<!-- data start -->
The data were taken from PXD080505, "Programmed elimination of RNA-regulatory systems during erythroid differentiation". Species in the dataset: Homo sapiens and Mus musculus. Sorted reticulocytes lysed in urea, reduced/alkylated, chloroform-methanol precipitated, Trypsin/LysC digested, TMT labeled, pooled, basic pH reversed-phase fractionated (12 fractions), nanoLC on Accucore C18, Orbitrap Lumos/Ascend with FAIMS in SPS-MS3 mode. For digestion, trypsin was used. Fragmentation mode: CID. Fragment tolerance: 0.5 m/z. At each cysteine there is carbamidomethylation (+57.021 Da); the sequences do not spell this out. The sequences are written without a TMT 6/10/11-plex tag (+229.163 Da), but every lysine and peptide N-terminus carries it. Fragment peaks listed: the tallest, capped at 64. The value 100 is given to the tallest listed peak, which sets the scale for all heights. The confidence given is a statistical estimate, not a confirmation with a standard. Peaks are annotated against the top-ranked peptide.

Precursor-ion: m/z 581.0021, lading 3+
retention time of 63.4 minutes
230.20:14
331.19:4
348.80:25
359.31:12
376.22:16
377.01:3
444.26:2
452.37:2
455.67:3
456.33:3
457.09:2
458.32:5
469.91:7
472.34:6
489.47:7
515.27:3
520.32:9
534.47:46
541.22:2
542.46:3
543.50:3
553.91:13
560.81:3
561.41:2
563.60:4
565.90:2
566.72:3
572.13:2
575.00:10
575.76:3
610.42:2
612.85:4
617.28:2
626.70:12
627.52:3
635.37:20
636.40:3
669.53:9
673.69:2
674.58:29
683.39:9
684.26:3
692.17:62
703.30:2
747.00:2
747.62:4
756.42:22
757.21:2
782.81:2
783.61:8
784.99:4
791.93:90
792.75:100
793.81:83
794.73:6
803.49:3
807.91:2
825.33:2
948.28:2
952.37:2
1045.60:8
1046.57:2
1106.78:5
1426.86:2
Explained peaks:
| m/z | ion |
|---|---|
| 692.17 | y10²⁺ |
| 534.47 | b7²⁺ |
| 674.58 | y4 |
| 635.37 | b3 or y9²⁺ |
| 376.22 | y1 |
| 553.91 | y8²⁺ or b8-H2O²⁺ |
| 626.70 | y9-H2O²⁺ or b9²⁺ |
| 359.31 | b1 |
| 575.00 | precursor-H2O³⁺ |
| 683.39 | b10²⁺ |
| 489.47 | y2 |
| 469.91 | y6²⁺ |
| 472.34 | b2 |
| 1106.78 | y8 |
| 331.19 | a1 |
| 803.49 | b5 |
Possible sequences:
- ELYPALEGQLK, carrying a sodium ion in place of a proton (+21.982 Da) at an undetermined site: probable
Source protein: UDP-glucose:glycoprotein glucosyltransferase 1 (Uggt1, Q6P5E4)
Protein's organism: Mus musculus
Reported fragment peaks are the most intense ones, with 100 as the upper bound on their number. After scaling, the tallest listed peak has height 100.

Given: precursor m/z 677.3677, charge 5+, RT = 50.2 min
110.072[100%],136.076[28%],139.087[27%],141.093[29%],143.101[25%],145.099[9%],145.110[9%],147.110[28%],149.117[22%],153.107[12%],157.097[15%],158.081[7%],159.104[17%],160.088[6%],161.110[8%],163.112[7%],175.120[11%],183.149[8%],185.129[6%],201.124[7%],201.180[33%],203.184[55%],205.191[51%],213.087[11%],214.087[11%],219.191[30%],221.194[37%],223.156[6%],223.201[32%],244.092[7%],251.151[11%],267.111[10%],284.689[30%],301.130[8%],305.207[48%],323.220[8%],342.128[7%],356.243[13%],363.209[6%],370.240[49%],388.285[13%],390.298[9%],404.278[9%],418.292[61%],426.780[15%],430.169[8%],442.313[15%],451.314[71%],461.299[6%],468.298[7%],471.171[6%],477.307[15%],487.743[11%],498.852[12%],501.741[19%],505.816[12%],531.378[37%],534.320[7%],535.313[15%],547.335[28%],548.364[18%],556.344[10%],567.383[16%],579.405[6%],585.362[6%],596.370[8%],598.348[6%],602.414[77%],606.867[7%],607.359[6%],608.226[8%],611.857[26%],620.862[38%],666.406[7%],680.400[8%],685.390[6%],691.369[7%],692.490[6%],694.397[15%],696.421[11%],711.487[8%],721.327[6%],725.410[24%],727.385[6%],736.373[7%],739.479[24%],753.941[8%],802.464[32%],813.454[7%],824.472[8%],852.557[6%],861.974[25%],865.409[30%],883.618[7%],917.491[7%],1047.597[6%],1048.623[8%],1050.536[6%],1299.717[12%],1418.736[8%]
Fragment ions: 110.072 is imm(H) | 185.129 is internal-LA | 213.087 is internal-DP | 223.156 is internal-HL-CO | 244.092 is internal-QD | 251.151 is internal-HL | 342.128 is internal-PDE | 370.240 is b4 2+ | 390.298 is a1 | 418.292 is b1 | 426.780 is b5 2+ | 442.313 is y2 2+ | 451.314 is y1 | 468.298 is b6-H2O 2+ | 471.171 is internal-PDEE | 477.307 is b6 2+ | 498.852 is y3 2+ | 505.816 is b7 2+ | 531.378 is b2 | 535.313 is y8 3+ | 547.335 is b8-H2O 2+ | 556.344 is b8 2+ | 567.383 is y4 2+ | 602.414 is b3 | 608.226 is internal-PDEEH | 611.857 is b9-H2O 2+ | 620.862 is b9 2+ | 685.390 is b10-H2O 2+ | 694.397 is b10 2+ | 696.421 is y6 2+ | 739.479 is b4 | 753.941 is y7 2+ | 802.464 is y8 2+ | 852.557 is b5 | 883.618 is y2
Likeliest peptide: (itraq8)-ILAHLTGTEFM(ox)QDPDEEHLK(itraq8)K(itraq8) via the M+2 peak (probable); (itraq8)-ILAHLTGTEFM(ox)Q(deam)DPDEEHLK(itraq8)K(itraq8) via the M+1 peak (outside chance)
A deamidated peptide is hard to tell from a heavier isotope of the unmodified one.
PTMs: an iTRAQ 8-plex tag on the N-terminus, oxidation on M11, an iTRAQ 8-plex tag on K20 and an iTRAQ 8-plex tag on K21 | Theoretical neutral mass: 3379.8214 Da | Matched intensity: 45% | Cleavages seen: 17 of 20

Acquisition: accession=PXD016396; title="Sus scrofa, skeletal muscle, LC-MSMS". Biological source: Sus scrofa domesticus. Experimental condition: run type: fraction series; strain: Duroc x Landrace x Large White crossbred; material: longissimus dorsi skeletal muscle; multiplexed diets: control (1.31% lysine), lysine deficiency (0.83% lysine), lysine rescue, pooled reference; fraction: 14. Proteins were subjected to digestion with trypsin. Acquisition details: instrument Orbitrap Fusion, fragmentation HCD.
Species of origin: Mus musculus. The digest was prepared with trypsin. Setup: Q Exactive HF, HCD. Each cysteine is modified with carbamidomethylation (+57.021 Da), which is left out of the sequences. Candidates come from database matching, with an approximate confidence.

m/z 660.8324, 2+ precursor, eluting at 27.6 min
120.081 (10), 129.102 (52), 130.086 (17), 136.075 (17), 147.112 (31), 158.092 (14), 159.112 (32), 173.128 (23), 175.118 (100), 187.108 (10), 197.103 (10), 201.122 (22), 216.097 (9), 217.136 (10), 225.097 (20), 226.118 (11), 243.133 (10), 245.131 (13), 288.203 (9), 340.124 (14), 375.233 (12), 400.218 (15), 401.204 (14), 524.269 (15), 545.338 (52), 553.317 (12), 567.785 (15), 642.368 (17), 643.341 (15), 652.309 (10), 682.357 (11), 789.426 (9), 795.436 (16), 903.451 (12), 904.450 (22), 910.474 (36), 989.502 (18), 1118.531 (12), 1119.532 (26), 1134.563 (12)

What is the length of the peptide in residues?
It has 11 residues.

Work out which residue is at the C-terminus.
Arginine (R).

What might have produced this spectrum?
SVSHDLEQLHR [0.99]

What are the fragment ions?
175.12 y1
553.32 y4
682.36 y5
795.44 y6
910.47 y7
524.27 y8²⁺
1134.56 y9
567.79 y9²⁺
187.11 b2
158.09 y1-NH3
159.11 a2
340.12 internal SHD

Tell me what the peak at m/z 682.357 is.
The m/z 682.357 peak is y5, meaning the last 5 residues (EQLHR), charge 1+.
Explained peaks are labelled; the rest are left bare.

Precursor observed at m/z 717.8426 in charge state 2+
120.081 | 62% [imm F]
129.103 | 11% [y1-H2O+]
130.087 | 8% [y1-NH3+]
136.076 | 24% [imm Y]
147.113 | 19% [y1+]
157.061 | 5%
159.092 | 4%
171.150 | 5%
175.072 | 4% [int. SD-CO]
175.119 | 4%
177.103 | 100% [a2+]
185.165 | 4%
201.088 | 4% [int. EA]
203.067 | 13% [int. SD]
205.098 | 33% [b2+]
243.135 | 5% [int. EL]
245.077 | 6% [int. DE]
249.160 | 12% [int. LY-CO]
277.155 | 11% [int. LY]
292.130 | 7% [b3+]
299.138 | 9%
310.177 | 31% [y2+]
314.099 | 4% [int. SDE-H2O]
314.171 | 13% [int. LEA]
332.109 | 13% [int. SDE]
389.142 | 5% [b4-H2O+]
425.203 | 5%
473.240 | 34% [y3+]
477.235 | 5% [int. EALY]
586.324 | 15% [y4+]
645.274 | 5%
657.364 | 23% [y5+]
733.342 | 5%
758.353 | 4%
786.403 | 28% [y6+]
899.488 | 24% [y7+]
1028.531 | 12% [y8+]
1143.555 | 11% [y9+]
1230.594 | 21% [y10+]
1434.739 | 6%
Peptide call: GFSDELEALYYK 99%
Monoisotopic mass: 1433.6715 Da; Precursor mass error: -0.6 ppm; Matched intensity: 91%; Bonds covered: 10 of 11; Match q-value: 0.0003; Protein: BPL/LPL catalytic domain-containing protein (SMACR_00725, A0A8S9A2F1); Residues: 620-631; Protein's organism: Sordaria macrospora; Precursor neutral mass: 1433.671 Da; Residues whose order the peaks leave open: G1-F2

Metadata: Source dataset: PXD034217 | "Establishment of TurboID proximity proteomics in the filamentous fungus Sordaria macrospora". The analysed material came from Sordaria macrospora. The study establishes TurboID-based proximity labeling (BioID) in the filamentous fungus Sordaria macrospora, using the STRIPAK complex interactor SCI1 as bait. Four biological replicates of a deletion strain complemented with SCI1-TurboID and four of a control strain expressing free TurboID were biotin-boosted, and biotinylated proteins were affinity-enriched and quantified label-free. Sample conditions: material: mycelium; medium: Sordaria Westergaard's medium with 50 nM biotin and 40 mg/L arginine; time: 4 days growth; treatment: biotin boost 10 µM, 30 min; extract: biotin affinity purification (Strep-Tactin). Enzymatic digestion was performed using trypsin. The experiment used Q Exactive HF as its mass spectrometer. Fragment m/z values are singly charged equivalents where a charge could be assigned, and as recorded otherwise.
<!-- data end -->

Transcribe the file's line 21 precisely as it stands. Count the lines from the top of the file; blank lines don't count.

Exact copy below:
534.47:46